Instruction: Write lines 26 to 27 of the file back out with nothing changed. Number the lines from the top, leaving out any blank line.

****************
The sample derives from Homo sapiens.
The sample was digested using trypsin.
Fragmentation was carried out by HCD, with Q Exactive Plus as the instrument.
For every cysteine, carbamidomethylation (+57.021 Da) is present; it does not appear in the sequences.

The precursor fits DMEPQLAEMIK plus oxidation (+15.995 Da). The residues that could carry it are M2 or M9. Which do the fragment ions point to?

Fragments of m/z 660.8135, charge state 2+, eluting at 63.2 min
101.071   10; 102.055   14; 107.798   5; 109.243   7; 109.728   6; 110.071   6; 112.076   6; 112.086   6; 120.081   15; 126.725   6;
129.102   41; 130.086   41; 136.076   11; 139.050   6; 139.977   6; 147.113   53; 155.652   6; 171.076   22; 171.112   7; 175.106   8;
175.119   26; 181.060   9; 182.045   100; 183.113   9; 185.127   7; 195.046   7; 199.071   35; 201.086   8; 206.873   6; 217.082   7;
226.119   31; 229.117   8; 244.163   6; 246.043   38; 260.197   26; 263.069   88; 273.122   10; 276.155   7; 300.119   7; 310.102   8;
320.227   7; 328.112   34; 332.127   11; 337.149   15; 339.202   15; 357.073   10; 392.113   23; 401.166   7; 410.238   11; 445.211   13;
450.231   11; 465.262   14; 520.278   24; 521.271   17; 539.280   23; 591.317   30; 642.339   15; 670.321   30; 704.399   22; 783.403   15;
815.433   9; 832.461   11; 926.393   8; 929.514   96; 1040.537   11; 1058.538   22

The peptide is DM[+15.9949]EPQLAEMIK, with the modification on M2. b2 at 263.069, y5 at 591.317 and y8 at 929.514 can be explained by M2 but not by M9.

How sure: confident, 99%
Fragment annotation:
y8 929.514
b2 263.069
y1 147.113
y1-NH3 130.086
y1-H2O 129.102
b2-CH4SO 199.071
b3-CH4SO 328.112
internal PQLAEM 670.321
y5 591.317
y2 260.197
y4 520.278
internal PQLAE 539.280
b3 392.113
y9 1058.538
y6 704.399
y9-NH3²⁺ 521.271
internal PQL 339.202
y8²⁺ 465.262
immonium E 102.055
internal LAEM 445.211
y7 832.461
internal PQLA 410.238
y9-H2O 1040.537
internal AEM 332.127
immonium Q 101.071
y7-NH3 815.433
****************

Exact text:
y2 260.197
y4 520.278